Reviews

The Celts of the West

The ancient story of early Scotland will not be fully told until much more study has been completed, The face of the land literally is pockmarked with the remains of settlements and dwellings—many unexcavated—raised in an age so remote from our own, we scarcely know the names of the races that inhabited them. Riddles there are in abundance; answers to these riddles may not be discovered until future archaeologists supply them. Perhaps some of the ancient enigmas never will be satisfactorily explained. Into this seemingly unfruitful field ventures Ronald Williams; and the result, The Lords of the Isles, proves to be a work of unusual interest and insight.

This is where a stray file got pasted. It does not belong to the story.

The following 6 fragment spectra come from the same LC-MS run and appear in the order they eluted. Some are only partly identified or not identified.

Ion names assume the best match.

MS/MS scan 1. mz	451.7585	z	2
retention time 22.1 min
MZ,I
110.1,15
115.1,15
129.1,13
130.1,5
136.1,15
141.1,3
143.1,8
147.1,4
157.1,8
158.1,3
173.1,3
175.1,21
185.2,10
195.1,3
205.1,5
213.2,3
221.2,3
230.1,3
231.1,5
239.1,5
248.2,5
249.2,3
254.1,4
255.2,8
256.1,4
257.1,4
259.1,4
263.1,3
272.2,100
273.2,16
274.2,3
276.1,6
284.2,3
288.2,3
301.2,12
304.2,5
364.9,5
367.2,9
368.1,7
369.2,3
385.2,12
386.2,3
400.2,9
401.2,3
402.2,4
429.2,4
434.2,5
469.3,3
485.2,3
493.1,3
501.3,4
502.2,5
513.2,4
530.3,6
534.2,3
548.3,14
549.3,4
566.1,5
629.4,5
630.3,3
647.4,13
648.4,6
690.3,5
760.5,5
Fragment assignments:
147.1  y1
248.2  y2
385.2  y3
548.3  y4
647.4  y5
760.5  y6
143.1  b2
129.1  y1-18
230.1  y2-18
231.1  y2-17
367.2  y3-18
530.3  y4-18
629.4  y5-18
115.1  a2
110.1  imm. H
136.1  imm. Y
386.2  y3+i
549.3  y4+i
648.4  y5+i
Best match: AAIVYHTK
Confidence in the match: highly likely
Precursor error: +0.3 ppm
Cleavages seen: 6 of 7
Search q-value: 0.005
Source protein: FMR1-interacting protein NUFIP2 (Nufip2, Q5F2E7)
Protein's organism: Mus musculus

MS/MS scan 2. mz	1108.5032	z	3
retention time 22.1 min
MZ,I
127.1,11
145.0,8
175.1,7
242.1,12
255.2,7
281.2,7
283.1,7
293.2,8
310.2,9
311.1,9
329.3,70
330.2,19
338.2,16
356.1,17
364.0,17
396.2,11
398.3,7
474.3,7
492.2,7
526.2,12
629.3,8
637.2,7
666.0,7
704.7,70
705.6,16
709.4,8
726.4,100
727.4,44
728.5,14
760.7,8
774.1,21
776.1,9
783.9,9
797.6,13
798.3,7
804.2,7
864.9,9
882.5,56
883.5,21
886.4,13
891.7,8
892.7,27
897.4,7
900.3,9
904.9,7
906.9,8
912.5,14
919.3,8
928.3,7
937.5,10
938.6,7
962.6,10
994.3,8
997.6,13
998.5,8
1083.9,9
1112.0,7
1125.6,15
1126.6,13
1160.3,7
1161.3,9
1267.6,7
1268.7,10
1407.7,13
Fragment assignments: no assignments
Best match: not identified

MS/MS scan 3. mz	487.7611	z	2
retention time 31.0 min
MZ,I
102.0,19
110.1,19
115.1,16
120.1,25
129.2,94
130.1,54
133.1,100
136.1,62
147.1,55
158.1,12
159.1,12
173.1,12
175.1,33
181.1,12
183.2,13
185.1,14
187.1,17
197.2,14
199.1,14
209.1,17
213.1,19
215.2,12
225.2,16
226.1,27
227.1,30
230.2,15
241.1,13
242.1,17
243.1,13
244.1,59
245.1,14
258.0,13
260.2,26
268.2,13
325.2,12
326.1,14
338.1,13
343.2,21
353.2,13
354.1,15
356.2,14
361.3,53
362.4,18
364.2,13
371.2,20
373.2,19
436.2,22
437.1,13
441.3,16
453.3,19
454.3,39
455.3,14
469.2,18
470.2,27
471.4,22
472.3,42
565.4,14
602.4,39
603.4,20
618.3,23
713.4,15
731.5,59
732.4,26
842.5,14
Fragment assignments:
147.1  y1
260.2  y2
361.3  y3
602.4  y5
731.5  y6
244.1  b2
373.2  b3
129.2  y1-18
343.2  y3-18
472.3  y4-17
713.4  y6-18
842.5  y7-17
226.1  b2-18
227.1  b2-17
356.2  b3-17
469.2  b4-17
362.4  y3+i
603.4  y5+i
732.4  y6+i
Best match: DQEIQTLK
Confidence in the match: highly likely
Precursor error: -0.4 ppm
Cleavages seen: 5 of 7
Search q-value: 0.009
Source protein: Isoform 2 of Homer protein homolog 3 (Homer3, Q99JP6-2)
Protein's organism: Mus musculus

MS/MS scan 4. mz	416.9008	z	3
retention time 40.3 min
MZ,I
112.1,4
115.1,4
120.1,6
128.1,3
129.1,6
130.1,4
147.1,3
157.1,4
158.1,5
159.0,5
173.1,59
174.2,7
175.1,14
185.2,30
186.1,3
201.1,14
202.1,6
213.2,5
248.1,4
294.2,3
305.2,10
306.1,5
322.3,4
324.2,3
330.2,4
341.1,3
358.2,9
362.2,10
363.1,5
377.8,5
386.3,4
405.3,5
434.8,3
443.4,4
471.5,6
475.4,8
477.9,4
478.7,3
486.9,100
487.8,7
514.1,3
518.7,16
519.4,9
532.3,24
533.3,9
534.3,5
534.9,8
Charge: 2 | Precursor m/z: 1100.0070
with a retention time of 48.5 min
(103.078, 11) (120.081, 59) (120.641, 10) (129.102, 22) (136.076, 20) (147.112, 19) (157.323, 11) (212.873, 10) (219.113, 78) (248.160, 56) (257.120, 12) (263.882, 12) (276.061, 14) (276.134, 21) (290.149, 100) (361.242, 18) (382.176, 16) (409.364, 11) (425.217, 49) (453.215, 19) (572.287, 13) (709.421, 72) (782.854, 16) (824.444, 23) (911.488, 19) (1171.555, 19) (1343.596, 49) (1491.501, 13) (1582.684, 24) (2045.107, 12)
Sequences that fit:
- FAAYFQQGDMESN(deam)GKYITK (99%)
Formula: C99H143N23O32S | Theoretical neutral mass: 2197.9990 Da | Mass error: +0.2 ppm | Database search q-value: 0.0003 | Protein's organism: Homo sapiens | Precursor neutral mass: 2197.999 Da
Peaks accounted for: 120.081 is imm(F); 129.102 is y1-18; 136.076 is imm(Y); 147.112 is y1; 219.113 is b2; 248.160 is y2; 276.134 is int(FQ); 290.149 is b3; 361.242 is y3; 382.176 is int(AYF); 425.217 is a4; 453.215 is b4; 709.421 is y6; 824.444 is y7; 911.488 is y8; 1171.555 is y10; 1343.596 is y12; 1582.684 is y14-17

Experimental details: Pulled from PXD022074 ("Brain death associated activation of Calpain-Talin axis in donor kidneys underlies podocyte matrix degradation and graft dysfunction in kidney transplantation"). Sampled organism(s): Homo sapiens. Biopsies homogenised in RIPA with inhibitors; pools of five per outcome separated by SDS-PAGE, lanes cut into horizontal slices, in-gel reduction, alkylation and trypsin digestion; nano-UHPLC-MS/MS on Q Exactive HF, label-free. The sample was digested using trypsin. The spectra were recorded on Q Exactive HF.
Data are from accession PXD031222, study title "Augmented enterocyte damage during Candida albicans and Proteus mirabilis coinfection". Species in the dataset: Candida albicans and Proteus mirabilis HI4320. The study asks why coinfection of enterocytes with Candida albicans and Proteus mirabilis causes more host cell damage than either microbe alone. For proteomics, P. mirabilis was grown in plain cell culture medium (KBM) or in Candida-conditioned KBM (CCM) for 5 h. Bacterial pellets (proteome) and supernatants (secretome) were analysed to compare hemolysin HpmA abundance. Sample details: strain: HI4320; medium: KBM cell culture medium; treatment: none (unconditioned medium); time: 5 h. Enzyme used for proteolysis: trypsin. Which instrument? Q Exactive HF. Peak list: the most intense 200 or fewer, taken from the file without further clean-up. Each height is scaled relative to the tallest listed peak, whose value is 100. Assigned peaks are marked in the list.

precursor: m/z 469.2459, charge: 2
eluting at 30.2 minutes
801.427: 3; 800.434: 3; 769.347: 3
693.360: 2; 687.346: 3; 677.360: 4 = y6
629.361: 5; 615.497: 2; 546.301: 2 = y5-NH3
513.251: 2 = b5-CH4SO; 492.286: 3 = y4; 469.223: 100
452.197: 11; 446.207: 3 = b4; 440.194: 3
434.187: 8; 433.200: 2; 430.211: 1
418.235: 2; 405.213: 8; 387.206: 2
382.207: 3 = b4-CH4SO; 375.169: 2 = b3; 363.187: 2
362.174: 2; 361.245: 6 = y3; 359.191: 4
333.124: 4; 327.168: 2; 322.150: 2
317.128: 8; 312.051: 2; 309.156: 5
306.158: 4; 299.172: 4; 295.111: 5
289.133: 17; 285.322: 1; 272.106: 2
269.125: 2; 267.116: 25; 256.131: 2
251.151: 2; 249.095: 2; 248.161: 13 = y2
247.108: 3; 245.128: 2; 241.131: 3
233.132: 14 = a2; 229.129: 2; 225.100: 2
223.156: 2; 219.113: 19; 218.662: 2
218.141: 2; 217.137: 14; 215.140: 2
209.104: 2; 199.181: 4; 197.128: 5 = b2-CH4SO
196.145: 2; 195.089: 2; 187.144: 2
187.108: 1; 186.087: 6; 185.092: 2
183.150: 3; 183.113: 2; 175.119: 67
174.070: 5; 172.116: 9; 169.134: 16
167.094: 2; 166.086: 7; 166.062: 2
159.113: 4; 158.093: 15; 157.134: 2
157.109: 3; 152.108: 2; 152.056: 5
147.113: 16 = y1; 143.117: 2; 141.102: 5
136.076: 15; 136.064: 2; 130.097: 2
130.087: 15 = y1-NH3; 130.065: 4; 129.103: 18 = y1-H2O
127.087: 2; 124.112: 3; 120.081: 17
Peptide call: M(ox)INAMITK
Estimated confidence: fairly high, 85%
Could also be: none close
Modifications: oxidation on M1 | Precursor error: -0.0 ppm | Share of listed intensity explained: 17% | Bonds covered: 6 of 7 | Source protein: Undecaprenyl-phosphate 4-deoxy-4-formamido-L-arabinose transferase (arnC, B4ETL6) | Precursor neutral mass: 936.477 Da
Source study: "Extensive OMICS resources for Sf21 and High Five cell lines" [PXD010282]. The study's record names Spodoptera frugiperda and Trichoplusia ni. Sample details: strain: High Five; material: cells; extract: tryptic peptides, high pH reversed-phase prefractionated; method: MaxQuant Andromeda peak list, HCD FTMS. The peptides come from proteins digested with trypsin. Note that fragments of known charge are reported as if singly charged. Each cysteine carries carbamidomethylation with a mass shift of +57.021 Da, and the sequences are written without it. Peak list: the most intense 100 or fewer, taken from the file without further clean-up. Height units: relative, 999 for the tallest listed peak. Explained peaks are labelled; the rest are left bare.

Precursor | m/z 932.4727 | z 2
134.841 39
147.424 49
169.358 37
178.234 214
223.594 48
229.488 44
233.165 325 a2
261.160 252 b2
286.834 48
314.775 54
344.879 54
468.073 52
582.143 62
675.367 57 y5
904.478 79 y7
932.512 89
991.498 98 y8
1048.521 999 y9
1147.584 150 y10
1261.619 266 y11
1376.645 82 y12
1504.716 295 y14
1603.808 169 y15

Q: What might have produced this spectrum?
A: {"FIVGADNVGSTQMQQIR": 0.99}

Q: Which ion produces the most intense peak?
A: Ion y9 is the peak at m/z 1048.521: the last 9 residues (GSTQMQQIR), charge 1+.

Williams begins his study with the founding in A.D. 500 of the Celtic kingdom of Dalriada (an area of land corresponding roughly to the western parts of present-day Argyllshire) by a force of Irish Scotti. It was from the leader of this host which established itself in Dalriada, one Fergus Mac Ere, that the chiefs of the Clan Donald claimed their descent. For nearly a thousand years the Lords of the Isles (as they liked to style themselves) held sway over a great sweep of territory in the far northwest of Scotland, ruling for the most part as potentates quite independent of the Scottish crown. Not until late in the 15th century was the power of the Lordship broken and its vast and scattered island patrimony forfeited to the crown. It is the story of the...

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